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Surprise role for endocannabinoids

The molecules play an unexpected part in stress-induced analgesia, new study shows

By | June 23, 2005

Endogenous cannabinoids play a crucial and unsuspected role in the phenomenon of stress-induced analgesia, researchers report in Nature this week.

Researchers have known that stress-induced analgesia involves two mechanisms: a well-characterized opioid pathway, and a mysterious nonopioid pathway, lead author Andrea Hohmann of the University of Georgia told The Scientist. In their latest work, Hohmann and colleagues established that the second pathway is mediated via the lipids 2-arachidonoylglycerol (2-AG) and anandamide, which bind cannabinoid CB1 receptors in the periaqueductal gray region in the midbrain.

"It all started with an interest in examining the natural conditions that would activate the release of the body's own marijuana-like compounds," said Hohmann. The researchers examined whether the phenomenon could be mediated by cannabinoids, because those molecules are known to suppress pain by inhibiting pain-sensitive neurons.

To quantify stress-induced analgesia and to measure basal nociceptive thresholds, they delivered brief electric foot shocks to rats and examined their sensitivity to pain after stress by using the "tail-flick test," which measures how quickly rats move their tails away from heat sources.

The team first focused on the mechanism underlying stress-induced analgesia. "When we used cannabinoid antagonists to block their receptors, the nonopioid stress-induced analgesia virtually disappeared," said Hohmann. When they injected an inhibitor of monoacylglycerol lipase–an enzyme responsible for deactivating 2-AG–in the periaqueductal gray matter, the cannabinoid concentrations increased, and stress-induced analgesia was enhanced in a CB1-dependent manner.

Similarly, an inhibitor of fatty-acid amide hydrolase–an enzyme that deactivates anandamide–elevated anandamide concentrations and exerted comparable effects. The results clearly pointed to the two well-known endocannabinoids and the CB1 receptors.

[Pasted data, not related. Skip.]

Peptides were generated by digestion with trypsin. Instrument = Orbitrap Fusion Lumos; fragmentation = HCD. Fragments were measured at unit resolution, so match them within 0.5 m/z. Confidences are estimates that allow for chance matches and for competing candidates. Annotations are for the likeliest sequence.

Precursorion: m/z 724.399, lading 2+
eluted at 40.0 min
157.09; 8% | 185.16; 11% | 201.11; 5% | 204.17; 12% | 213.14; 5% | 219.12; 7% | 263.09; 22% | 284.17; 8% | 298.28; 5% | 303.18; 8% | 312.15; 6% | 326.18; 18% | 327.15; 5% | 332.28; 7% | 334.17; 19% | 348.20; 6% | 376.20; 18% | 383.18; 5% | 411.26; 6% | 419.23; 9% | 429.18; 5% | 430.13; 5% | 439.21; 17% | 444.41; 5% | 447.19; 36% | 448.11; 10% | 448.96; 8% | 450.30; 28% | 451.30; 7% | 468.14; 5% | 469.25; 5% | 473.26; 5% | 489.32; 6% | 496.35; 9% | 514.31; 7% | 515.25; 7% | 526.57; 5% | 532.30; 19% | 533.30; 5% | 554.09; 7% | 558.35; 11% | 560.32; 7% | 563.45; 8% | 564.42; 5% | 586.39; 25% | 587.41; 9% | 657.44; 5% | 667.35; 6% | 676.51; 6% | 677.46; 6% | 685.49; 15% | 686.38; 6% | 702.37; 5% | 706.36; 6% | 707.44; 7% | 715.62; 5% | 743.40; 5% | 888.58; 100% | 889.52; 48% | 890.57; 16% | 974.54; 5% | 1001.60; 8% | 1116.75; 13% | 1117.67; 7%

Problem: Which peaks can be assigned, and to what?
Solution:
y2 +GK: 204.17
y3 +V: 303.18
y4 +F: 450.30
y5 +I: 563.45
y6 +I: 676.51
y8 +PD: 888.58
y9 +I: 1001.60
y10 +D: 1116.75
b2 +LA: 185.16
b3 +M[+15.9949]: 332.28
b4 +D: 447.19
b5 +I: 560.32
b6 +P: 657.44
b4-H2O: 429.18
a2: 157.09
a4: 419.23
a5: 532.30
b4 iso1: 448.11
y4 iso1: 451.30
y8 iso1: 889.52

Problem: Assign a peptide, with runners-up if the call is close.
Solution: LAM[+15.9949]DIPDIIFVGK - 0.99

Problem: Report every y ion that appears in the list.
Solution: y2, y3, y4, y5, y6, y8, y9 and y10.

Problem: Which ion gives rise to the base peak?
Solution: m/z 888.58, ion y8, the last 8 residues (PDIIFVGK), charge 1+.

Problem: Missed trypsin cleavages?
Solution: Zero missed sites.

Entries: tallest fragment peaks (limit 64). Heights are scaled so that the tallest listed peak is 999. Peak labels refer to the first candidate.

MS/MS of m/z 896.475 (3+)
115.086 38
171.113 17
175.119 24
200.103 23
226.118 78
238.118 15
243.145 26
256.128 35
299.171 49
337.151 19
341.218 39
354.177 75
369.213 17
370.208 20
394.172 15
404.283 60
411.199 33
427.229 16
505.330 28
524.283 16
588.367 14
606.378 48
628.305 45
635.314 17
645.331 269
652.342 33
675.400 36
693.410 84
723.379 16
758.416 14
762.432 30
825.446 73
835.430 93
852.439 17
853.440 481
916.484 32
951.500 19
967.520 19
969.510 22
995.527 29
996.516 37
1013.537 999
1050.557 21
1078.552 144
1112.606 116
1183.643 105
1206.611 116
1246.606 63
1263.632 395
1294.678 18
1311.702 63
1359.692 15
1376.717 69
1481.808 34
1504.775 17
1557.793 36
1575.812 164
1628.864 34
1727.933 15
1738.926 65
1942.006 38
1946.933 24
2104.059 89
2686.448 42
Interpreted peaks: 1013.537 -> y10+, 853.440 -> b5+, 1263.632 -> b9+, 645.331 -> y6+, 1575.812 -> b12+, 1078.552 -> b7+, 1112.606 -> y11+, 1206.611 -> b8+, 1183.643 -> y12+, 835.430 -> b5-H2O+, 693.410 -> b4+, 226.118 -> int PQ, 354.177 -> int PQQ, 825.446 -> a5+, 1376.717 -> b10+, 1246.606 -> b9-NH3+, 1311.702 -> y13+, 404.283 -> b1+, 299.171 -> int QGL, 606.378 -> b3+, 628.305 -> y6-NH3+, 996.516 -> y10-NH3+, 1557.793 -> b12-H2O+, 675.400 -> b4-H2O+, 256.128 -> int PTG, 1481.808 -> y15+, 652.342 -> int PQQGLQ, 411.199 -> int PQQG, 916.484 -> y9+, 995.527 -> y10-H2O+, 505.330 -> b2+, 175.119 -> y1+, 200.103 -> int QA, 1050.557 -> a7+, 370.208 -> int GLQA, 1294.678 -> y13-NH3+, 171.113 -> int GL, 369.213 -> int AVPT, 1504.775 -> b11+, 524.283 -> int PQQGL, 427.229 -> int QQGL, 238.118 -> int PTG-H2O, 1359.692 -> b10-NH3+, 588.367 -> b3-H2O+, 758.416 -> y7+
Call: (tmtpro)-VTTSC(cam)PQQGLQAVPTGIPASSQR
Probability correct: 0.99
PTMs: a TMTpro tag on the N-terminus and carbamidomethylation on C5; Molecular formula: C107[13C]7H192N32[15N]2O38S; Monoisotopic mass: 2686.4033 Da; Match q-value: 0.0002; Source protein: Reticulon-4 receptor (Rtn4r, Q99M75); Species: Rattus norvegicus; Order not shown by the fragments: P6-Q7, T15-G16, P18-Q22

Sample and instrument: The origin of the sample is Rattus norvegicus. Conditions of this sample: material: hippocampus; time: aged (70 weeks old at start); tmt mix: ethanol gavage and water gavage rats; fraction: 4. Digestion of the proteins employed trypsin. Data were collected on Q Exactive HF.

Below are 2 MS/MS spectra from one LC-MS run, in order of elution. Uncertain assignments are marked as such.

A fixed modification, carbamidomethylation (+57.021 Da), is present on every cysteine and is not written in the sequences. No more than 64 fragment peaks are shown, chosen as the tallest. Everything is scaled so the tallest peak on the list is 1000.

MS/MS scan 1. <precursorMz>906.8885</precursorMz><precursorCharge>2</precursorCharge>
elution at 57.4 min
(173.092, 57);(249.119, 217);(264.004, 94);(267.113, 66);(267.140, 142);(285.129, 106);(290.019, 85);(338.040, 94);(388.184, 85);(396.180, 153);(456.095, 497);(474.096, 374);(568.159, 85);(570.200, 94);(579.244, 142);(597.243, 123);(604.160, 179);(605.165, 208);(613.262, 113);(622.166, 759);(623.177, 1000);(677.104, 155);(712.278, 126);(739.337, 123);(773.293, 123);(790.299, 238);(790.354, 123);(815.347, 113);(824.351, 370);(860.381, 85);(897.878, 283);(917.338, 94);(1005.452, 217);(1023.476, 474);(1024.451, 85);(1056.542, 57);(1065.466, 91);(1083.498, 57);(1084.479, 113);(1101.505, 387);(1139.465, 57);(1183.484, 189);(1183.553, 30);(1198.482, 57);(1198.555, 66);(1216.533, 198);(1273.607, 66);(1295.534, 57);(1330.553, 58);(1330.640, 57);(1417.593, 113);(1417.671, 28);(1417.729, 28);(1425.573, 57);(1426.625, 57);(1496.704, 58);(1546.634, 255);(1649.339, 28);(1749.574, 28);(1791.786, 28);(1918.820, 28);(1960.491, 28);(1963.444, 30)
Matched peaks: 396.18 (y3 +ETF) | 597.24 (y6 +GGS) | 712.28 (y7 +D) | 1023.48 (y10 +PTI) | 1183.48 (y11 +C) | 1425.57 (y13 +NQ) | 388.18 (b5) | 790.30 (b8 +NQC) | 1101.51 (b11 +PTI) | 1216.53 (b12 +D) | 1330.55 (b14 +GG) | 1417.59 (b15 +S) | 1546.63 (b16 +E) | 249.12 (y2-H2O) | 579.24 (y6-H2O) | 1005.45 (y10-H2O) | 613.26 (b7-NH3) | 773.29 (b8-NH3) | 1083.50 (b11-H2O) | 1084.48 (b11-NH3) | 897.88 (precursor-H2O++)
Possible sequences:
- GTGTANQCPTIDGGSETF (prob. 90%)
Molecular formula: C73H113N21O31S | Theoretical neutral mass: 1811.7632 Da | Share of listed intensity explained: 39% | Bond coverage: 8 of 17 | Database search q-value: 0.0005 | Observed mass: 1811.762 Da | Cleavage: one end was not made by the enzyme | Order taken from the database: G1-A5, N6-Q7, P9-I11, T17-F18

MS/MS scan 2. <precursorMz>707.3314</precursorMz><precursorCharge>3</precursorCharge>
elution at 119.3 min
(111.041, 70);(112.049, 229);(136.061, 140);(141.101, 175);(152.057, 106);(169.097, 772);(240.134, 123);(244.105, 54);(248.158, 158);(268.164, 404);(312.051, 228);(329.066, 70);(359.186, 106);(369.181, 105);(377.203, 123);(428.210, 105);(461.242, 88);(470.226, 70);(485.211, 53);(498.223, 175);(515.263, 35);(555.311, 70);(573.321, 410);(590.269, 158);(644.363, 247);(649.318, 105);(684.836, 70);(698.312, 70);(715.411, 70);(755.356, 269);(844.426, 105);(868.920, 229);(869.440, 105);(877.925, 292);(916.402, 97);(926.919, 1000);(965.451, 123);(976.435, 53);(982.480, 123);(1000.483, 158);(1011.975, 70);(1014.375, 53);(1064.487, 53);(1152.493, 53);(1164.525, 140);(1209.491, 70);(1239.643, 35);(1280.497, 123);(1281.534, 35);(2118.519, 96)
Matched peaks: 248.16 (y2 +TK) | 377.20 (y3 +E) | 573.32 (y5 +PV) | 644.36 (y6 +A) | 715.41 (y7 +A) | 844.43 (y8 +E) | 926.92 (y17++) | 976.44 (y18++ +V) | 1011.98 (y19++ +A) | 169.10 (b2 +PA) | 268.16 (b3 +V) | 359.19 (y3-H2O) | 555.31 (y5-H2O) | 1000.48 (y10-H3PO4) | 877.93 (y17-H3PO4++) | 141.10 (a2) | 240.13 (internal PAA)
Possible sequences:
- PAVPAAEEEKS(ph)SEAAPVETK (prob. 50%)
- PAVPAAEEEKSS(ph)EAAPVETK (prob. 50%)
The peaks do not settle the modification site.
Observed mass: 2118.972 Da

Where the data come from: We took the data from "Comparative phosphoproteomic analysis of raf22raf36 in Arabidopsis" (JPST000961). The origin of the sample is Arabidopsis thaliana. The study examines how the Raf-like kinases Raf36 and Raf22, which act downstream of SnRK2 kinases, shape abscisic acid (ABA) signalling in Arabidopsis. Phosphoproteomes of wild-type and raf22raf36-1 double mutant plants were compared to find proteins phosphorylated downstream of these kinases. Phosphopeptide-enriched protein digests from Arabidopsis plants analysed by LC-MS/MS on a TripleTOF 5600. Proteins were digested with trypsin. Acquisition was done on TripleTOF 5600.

"The authors found the way to tap into an endogenous cannabinoid system, which is interesting," said Allan Basbaum of the University of California, San Francisco. "The real question is how significant is it? I think that this is really not addressed."

Basbaum criticized the fact that the authors only used the tail-flick test—which is commonly used to predict the efficacy of morphine as an analgesic. "It's not at all clear how these results translate to the real problem of clinical, persistent pain, such as inflammatory pain," he added. "There are other tests that could be used to test whether these manipulations influence pain and whether cannabinoids affect it."

"This is one of those rare papers where a long-standing problem of substantial importance has been solved in a simple, straightforward, and convincing way," said Miles Herkenham of the National Institute of Mental Health, who did not participate in the research. "It's a big finding for basic science because the mechanism was not even suspected. But I don't know if this is going to have direct applications. Its first application might be in the treatment of obesity. It's hard to imagine a scenario where there is a natural stress-induced analgesia that we'd like to augment."

Hohmann, however, was optimistic about the potential applications. "We've identified monoacylglycerol lipase as a previously unrecognized target for the treatment of stress- and pain-related disorders, and fatty-acid amide hydrolase is also likely to be of interest," she said.

"We might be able to manipulate the levels of the brain's own cannabinoids, which produce the same pain suppression effect as cannabinoid agonists like THC, the active component in marijuana," she said. "You can have a therapeutic target that isn't going to have the same kind of political baggage as marijuana."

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